Which of these fish most likely killed my ADULT red cherry shrimps? - The Planted Tank Forum
 2Likes
Reply
 
LinkBack Thread Tools Display Modes
post #1 of 22 (permalink) Old 12-26-2016, 07:48 AM Thread Starter
Banned
 
PTrader: (0/0%)
Join Date: Nov 2016
Posts: 221
Which of these fish most likely killed my ADULT red cherry shrimps?

I realize some people say that any fish is bad with red cherry shrimp however I have kept many fish without a problem( neon tetra, otto cash fish,Priscilla tetra, cory catfish, glowlight tetra, harlequin rasboras, whitecloud mountain minnows, Platys, etc..)

However I recently got some new tank mates and the red cherry shrimp bodies are starting to pile up. I would like to know which one of the new fish are the most likely to committed the murder.

New additions:

1. Black Neon Tetra
2. Fancy Guppy
3. Dojo Loach/ Weather loach
4. Butterfly Loach
5. Baby/small Denison barb.
6. Sepra Tetras

Thanks.

Last edited by Overwatch; 12-26-2016 at 06:51 PM. Reason: spelling
Overwatch is offline  
Sponsored Links
Advertisement
 
post #2 of 22 (permalink) Old 12-26-2016, 02:32 PM
Wannabe Guru
 
longgonedaddy's Avatar
 
PTrader: (8/100%)
Join Date: Dec 2012
Location: Lehigh Valley, PA
Posts: 1,259
How many fish did you add at one time? How big is the tank?

I don't believe that it is the fish directly. My experience is that fish eat, not kill, shrimp. Ammonia, nitrites, and nitrates, among other pollutants, kill shrimp. Do you have adequate biofiltration? How did you introduce the new fish, to allow the nitrifying bacteria to stay on top of the added bioload?


To view links or images in signatures your post count must be 10 or greater. You currently have 0 posts.
longgonedaddy is offline  
post #3 of 22 (permalink) Old 12-26-2016, 06:55 PM Thread Starter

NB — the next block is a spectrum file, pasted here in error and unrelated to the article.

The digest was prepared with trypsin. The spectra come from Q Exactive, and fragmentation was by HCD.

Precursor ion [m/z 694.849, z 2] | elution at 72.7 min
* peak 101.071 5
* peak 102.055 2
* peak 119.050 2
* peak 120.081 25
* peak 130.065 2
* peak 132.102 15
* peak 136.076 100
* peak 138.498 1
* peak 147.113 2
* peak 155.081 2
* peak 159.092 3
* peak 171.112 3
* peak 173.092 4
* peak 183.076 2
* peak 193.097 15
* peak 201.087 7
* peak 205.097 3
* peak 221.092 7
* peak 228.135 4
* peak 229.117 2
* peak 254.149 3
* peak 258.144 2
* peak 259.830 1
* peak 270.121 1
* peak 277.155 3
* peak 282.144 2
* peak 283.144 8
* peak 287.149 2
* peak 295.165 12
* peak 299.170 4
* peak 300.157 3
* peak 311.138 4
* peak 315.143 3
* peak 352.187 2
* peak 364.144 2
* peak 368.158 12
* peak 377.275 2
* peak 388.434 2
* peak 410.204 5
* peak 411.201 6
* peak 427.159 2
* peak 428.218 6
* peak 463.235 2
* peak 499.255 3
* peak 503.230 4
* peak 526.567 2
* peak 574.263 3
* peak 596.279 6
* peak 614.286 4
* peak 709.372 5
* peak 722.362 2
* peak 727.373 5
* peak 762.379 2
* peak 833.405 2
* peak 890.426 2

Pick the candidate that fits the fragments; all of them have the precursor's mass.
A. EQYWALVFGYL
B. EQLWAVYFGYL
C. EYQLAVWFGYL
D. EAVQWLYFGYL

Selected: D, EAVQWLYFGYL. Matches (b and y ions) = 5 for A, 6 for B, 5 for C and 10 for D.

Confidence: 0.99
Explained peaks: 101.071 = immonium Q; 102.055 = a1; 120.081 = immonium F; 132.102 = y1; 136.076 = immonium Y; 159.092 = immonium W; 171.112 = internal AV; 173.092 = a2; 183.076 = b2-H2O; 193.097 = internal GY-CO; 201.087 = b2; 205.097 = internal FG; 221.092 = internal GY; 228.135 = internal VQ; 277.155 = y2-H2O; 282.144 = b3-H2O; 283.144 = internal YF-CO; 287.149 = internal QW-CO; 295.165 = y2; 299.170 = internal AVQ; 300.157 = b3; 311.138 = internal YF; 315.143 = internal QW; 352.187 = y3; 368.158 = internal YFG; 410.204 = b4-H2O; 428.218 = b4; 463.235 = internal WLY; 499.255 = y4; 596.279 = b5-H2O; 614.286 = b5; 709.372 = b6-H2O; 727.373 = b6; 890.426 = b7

Banned
 
PTrader: (0/0%)
Join Date: Nov 2016
Posts: 221
Quote:
Originally Posted by longgonedaddy View Post
How many fish did you add at one time? How big is the tank?

I don't believe that it is the fish directly. My experience is that fish eat, not kill, shrimp. Ammonia, nitrites, and nitrates, among other pollutants, kill shrimp. Do you have adequate biofiltration? How did you introduce the new fish, to allow the nitrifying bacteria to stay on top of the added bioload?
I added the new fish maybe 50% one day and maybe 25% over 2 more times.

The tank is 55 gallon, I have a SunSun304 I think with 264 GPH flowrate and an airstone in the middle. Tank has been established over 1 year. However the flowrate is much less due to the fact snails keep getting clogged in the filter.

The UV sterilizer in that filter has a small little ring were the water passes and it gets clogged with snails so the water does not flow very fast.

I do have a seachem Ammonia alert which seem to say the water is good as far as Ammonia is anyway.

Some of the shrimp were cut in half which is why I suspected a murder but maybe as you say they were eating when they died of something else.

Thanks.
Overwatch is offline  
 
post #4 of 22 (permalink) Old 12-26-2016, 09:01 PM
Planted Tank Obsessed
 
Turningdizzy's Avatar
 
PTrader: (12/100%)
Join Date: Apr 2014
Location: NE Texas
Posts: 493